Whether it’s a friendship, a boss or colleague, or a curmudgeon at home or church, don’t let them take up your head space rent free.
A basic principle of healthy boundaries is that you take the good in and keep the bad out, including the toxic junk of other people. Knowing where you end, and where someone else begins, can do a lot of good towards that end.
If you find yourself getting into arguments in your head with someone who isn’t there, or you just can’t get over something they did, said, or said by not saying, there’s a high likelihood that you’ve let them cross some boundaries that you neglected to put up.
A lot of us have been taught to live the role of a door-mat, rather than a human. Personally, I spent a lot of years thinking that being meek meant being passive & weak. I worked out of a perspective that said:
LOVE = Letting Others Vampire my Emotions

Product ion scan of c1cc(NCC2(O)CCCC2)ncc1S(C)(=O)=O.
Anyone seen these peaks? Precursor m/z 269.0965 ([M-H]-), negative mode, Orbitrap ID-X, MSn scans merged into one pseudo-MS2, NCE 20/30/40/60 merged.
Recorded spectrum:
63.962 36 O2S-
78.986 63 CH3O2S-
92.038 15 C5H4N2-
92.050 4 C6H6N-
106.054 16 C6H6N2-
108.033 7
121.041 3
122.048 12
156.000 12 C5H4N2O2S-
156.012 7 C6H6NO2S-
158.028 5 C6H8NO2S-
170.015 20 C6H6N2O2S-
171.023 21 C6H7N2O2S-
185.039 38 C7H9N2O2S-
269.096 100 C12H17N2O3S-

Thankfully, that’s not the case.
Accept others as they are, but don’t accept the hurt they do and the harm they cause.
My favorite analogy of boundaries was given to me by a 7th grade client who was studying human biology. He reflected that boundaries work a lot like blood cells: Healthy ones help bring in the affirmation, feedback, and even loving confrontations given by those we love, while at the same time keeping out (and even fighting against) the toxins dumped on you.
If you find yourself overwhelmed with another person’s junk, know that it’s alright to give it back to them; you don’t have to be responsible for their unhappiness or carry their load when they play the victim.
Be proactive. Be intentional. Be kind. But don’t be a door mat.
You may need to do something external, like leave your job, confront your friend, or ask someone to back off. Or it may be that your moves start inside you, meaning that you take responsibility for your expectations, hurt or resentments.
If you need a little motivation (and if bluesy, slide guitar moves you the way it does me), take a listen to ‘Joy’ by Lucinda Williams.